It’s the little touches which make the film’s accuracy speak volumes though, things like fireballs being perfectly spherical in space, book pages not falling into place, having to spin yourself clockwise to counteract an anticlockwise rotation etc. etc. In this respect Gravity was a powerful educational tool (I use it to demonstrate Newton’s 1st Law of motion and illustrate the importance of centripetal/fugal interactions). It's also, in this writer's opinion, a really well-plotted thriller in which the story is established almost instantly and the tension doesn't stop until the final minute of the film.
9. Star Trek (Movies & several TV series)
There are two kinds of people in the world. People who think Star Trek was campy sci-fi nonsense, and people who have actually watched it. It's colourful, sure. The special effects are dated, yes. And some of the storylines for some of the episodes are really cringy, ok. But as a Sci-fi franchise it was committed to grounded ideas. Doctor Who tends to "reverse the polarity of the neutron flow" to get out of plot problems, but Star Trek is rarely guilty of techno-babble. Most of the stuff they mention in the show is at least tethered to real Science. Not to mention the show's depiction of Science itself.
The Enterprise’s mission is not to conquer or make money. The opening of every episode goes “Space: the final frontier. These are the voyages of the starship Enterprise. Its five-year mission: to explore strange new worlds, to seek out new life and new civilizations, to boldly go where no man has gone before.” If that isn’t a good description of Scientific motivation I don’t know what is.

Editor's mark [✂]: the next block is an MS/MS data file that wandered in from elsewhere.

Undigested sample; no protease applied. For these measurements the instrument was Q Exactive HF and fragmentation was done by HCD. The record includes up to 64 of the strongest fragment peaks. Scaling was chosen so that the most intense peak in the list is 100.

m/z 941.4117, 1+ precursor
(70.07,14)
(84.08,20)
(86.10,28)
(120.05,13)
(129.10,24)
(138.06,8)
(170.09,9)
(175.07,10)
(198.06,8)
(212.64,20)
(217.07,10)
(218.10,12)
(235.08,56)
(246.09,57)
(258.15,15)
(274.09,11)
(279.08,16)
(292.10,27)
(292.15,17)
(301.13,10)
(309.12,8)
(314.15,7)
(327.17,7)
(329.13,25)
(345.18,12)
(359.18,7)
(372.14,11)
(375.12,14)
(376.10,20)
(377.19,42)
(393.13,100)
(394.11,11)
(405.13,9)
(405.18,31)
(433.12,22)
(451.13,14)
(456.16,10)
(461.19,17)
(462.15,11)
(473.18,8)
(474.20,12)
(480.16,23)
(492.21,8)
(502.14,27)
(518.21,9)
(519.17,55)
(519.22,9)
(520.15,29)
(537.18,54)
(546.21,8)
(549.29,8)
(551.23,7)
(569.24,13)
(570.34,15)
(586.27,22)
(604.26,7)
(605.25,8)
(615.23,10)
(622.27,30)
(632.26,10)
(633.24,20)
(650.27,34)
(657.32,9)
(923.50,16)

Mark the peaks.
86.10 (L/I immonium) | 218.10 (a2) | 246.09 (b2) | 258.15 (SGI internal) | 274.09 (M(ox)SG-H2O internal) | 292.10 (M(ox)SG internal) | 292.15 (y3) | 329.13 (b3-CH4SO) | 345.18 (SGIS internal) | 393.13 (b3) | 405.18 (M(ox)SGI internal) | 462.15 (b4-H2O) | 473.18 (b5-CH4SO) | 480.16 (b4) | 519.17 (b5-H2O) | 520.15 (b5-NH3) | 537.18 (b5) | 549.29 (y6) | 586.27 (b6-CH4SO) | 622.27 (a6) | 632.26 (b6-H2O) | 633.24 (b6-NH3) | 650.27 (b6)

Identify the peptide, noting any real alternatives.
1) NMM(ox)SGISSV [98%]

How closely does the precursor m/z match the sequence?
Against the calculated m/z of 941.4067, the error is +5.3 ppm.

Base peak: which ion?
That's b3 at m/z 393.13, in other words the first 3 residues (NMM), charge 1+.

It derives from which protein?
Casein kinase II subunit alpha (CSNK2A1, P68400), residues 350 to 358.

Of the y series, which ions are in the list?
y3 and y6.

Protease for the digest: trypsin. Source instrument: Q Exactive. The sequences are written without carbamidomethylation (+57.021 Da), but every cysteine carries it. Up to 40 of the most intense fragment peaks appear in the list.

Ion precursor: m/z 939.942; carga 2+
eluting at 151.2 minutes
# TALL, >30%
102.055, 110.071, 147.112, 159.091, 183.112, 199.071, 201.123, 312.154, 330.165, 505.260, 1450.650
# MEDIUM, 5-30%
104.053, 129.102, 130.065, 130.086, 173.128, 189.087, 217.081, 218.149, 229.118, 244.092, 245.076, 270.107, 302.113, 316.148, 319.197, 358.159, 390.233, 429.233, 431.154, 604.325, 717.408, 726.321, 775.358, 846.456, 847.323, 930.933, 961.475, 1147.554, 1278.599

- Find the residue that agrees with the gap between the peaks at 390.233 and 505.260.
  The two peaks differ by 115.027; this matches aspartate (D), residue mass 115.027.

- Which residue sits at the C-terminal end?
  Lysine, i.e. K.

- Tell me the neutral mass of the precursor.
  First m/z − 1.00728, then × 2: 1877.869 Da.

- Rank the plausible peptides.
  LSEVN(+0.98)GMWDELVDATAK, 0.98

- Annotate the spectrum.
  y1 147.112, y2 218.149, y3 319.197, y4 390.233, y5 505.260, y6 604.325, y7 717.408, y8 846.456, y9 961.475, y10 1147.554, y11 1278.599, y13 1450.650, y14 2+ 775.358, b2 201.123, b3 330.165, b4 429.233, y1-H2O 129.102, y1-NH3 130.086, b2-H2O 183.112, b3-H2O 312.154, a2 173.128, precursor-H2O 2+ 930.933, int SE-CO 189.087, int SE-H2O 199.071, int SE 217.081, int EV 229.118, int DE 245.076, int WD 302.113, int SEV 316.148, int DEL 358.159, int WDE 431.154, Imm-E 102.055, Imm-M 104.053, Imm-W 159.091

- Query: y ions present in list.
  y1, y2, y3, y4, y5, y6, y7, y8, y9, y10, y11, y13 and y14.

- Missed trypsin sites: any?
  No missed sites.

In the world of Star Trek money has been abolished. People no longer work for profit or power, but to explore the Universe as one species among many. Star Trek is about people who want to seek out new worlds, to go where nobody else has gone. Star Trek shows what humanity could achieve if it took Science seriously. It shows a world united by the desire to learn.
Also, consider the two main characters. The second-most senior person on the ship is Spock…the Science officer. They have a freaking Science officer! There’s a reason so many geeks idolise Spock. He represents something important to us: a Scientist being given respect, being consulted, being given a chance to get involved in decision making. He was a person who tried to appeal to reason and logic. He wasn’t emotionless (Scientists do feel emotions I promise) but he could bypass his gut-instincts to think problems through with clarity.
And then let's not forget that the star of the show, James T. Kirk was a former Science geek who graduated in the top 5% of his class at Starfleet Academy. The new Chris Pine version, if I’m honest, does a bit of a disservice to the character by making him a sleazy school tearaway. Kirk was always proud of his education and was not a "shoot first, think later" kind of guy. He was well read, well-cultured and understood engineering. He just also happened to be a cocky rogue which is what made him cool, but he respected logic and he respected Science.
It’s silly, it’s camp, it’s crazy and, yes, sadly it’s sometimes unforgivably misogynistic but Star Trek shows what the world would look like if it were run by Scientists and it’s a very optimistic world.
8. Avatar (dir. James Cameron)
While Avatar is probably the most fantastical thing on this list, I think people are too quick to dismiss it. James Cameron (who minored in Physics at University) is a passionate Science enthusiast and dedicated a decade of his life to astro- and marine biology. It’s no surprise the fictional world of Pandora was made with remarkable attention to biological and geological detail.
After writing the story, Cameron enlisted a small army of Scientists to add clarification to the movie’s backdrop. A lot of it is never mentioned on screen but the world-building of Avatar is unparalleled. There’s not much in the film which doesn’t have a good explanation. The creatures on the planet are based on the insect and marine ecosystems of Earth, the spaceships are designed with genuine features needed to engage in interstellar travel and even the idea of growing an avatar isn’t as far-fetched as you might think.